2nd Sunday in Lent March 4, 2012 Mark 8: 31-38
In the verses just before our reading today, Jesus has asked his disciples what people are saying about him, and who people think he is. It’s clear that people think he’s something special: John the Baptist, come back to life, or Elijah or one of the other prophets are suggested. “So,” Jesus wants to know, “who do you think I am?”
Peter answers with a ringing affirmation: “You are the Messiah.” Immediately Jesus begins to teach them about what that might mean. He tells them plainly that he will suffer greatly, be persecuted by the religious authorities and be killed, but that he will rise again in three days.
Gosh, everything’s been going so well. “No way,” says Peter, “that’s crazy!” Poor Peter. One right answer, and then one wrong one. Jesus says he’s in league with Satan by denying the true path of God.
In the new “Lutheran” magazine, Peter Marty writes about a Jesus it’s easy to love. That’s the Jesus who creates a picnic for thousands from scraps, who touches the untouchables to heal their hemorrhages and skin diseases, who raises only sons and dear friends from the dead. That miracle-worker, compassionate Jesus is so lovable, we want him to be with us always and work those wonders for us. It is easy to turn to that Jesus when you are in trouble and need something. It’s also easy to not pay attention to that Jesus when everything is humming along and you are doing just fine on your own.
The Jesus who faces off the evils of the world is not so easy to love. Our American standards lift up the successes in life, those who make it through to difficulty to comfort and security, and who are able to battle back against difficulty. We don’t really want a Jesus who is tortured, bleeding, dying gruesomely. What kind of God is that?
As I was reading Novella Hammack’s obituary in the Bend paper, there was also an obituary for William Hamilton, a theologian who was responsible for the 1960’s “God is Dead” movement. According to the paper, he abandoned his trust in God when two of his faithful Christian friends died in an accident and an atheist survived. Hamilton asked with deep anguish how a loving God could let something like that happen. He turned to living out the pattern of life that Jesus laid out in his life and preaching – loving and giving and working for justice – but called himself an atheist.
“If you are going to be my followers,” Jesus says, “you must be prepared to suffer, to give up the life you can control. Get your ego out of the way and look at uncertainty and even danger as the path of God’s people.” This is so hard for us to trust. But isn’t that our experience? And isn’t that what faith, real faith is about? The writer of Hebrews tells us that faith is the conviction of things not seen, the assurance of things hoped for. Last week we talked about Jesus’ time in the wilderness and the wild beasts that surrounded him. The message was that in our time of trial, we can trust that Jesus has been there before us. Nothing that we suffer is ever beyond what God knows through the life of Jesus as one of us.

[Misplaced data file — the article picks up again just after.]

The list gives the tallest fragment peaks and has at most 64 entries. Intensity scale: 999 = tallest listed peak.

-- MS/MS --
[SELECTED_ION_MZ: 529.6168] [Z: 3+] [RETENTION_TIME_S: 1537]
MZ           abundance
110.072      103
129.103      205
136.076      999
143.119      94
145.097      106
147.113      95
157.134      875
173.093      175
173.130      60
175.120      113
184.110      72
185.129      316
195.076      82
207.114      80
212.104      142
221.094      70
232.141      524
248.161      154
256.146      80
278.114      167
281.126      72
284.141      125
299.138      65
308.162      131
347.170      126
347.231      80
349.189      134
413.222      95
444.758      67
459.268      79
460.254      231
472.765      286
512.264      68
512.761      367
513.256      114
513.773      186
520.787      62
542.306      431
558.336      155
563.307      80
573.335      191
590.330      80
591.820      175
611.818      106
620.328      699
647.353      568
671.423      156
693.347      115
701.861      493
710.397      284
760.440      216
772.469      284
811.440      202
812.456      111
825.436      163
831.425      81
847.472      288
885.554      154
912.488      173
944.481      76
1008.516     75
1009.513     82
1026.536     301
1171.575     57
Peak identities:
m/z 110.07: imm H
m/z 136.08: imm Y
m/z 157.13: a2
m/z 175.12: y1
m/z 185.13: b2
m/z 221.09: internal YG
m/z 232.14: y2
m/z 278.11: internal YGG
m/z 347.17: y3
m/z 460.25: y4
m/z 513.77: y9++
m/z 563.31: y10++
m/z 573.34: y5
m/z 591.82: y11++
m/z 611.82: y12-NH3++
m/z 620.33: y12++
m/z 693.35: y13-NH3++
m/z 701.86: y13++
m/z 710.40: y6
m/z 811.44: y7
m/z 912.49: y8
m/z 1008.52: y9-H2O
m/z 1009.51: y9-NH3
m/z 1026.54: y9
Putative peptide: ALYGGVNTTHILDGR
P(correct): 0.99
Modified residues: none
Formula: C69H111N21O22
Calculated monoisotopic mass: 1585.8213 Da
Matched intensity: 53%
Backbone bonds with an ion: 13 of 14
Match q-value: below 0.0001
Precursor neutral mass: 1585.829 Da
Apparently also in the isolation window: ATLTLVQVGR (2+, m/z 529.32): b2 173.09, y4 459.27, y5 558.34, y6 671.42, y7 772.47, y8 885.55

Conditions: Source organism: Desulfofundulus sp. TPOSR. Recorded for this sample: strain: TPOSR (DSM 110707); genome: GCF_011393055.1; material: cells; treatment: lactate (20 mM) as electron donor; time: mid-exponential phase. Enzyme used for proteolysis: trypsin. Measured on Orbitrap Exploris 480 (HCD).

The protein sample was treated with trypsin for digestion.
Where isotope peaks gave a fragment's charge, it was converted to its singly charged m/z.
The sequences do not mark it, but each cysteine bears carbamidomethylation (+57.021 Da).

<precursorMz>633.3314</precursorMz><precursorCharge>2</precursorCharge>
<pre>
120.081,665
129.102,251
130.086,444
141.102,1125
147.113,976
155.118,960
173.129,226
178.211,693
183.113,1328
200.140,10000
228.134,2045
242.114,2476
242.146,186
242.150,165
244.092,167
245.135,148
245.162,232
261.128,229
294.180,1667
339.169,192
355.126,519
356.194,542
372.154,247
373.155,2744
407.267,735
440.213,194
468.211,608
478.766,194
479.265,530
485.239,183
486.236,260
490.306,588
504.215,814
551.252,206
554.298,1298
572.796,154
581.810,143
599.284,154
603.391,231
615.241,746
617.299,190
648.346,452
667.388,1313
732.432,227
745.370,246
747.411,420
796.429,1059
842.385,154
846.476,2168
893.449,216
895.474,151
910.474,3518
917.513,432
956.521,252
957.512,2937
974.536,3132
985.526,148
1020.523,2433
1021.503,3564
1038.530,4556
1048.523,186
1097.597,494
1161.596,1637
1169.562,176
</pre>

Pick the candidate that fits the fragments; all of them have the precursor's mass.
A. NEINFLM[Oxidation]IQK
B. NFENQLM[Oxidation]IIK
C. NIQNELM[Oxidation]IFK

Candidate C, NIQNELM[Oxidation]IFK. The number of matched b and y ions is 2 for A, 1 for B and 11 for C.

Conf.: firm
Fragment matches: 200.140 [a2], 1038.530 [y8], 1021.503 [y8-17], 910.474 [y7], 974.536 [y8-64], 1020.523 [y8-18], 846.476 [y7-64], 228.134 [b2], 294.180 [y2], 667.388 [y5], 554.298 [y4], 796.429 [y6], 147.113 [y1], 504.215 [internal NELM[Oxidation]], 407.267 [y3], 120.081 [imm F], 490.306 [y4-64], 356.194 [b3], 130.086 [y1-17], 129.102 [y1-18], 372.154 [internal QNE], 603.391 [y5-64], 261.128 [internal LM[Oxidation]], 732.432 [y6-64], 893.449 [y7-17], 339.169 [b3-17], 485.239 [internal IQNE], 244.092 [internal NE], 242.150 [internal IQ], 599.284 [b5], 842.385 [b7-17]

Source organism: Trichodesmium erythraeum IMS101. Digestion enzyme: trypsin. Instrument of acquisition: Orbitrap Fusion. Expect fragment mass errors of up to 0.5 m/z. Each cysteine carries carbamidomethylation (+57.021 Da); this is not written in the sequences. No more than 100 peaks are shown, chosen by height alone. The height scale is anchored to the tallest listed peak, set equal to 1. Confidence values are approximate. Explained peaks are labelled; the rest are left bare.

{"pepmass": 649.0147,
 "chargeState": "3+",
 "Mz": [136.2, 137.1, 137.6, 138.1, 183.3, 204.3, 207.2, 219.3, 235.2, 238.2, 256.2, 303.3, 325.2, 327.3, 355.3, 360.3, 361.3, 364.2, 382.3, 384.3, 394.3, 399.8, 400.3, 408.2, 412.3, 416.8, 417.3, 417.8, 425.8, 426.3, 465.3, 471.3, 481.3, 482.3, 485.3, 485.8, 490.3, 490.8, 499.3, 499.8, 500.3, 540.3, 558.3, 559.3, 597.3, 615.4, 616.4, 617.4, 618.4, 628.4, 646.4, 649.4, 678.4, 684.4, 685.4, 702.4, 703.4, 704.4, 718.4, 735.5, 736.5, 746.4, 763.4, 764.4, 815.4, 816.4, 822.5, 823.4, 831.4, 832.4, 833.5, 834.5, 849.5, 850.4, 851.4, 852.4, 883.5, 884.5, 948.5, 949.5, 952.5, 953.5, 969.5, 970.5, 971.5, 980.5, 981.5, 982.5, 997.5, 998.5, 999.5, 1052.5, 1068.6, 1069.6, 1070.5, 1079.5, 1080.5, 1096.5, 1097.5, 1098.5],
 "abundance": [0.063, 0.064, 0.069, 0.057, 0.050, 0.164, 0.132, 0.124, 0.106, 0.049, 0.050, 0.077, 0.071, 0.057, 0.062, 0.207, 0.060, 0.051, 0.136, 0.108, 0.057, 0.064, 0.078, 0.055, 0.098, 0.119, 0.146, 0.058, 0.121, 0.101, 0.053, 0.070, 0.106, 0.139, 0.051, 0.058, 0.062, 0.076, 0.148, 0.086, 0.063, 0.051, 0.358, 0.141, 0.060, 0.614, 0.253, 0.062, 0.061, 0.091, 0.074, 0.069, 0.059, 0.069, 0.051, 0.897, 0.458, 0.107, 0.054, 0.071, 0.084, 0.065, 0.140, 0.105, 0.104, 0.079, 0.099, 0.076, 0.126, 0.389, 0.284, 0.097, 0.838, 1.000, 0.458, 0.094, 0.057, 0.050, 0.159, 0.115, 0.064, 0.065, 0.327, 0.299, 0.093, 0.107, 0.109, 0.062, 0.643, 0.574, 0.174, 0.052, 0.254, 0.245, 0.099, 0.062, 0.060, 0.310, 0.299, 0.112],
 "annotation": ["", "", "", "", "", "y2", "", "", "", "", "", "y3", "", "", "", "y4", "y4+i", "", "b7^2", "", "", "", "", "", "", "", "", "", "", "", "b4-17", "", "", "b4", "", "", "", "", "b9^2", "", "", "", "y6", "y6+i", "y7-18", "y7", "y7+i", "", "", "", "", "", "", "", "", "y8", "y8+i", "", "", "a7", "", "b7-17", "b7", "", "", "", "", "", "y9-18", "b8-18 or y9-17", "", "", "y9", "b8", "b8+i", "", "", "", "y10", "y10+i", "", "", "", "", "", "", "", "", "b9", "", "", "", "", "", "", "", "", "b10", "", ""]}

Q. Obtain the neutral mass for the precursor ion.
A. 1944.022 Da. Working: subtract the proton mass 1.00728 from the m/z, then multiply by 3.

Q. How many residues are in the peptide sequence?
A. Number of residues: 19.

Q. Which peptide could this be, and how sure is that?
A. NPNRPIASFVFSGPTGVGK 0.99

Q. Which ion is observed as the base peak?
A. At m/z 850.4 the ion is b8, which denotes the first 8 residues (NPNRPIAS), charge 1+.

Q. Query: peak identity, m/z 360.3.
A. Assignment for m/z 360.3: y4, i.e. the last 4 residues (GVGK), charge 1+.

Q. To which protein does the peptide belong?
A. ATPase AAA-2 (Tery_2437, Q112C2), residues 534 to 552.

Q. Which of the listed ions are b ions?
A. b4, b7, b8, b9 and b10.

In the story from the Hebrew Bible, we have Abram (means exalted father) and Sarai, who at 99 years old are the recipients of a new covenant from God. He tells them that they will be the progenitors of a great nation. At 99? Wow! And as a sign of the new relationship they have with God, they receive new names: Abraham (means father of many) and Sarah (mean princess). New names mean new relationship with God and with the world. Paul will tell us in his letter to the Roman Church, that it is Abraham’s faith that makes him the father of a multitude, not just the patriarch of the Jewish people.
And that means us. We are called to be God’s own people. We are blessed and forgiven through God’s grace, not through anything we do or have done. We are given the name of Christian, disciples of Jesus, the Christ. And we are sent out into the world to be Jesus where we are. That means that we will have complications in our lives. Things will happen to us that we don’t understand. We will not always be admired for our faith, or our way of life which has different standards than much of the world. We will smack headlong into pain and tragedy we don’t understand. We will wonder if God could possibly allow such things to happen to us – who have always been so faithful and trusting. And we will know that the way of the cross is the way to see how God loves us so powerfully that God was willing to suffer beyond anything we can even imagine. God could have just snapped his metaphorical fingers and defeated evil forever, and protected us from any cost to be the people of God. But God chose another way. Jesus went through evil himself to win victory over it. He went through death to come out on the other side, overcoming death and evil forever.
Abraham and Sarah waited another 25 years for the child, the one and only child they would ever have, that was the child God promised. Jesus set his face toward the suffering that was required to stare down everything that could ever separate us from God and God’s love for us. In a world of uncertainly, of calamity, of sickness and death, one thing remains the same. God’s love for us never changes. God’s presence with us never fails. The guarantee of that is in the resurrection of Jesus, for after all the suffering and fear, it is God’s own longing to be our God, to be with us always that is stronger than death itself.
Now may the peace of God which passes all understanding keep your hearts and minds in Christ Jesus our Lord. Amen.